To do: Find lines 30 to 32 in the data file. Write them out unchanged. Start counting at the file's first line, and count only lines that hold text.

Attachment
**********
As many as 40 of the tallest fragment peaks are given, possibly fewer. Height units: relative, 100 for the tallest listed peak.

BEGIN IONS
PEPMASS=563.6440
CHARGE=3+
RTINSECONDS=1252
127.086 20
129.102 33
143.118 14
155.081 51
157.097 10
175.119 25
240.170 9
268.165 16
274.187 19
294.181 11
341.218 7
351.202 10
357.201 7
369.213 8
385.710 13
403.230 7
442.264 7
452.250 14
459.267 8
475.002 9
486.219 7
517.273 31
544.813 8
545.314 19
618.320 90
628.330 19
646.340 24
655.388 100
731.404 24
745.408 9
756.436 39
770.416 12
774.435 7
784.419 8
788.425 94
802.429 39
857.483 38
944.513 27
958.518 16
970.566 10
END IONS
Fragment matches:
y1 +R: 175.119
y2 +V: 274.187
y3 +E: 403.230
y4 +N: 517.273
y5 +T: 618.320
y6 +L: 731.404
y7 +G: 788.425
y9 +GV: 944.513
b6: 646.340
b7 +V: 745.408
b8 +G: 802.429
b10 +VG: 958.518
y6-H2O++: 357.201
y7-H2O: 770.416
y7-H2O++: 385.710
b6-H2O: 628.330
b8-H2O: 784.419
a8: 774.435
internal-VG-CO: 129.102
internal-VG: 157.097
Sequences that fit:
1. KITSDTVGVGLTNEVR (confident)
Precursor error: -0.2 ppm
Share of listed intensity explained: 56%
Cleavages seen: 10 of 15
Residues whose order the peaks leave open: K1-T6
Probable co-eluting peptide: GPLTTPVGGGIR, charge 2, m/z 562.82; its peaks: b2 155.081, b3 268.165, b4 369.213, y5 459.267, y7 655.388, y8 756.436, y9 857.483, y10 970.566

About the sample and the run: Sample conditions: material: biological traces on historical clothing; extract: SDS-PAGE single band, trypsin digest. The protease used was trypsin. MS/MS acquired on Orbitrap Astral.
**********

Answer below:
618.320 90
628.330 19
646.340 24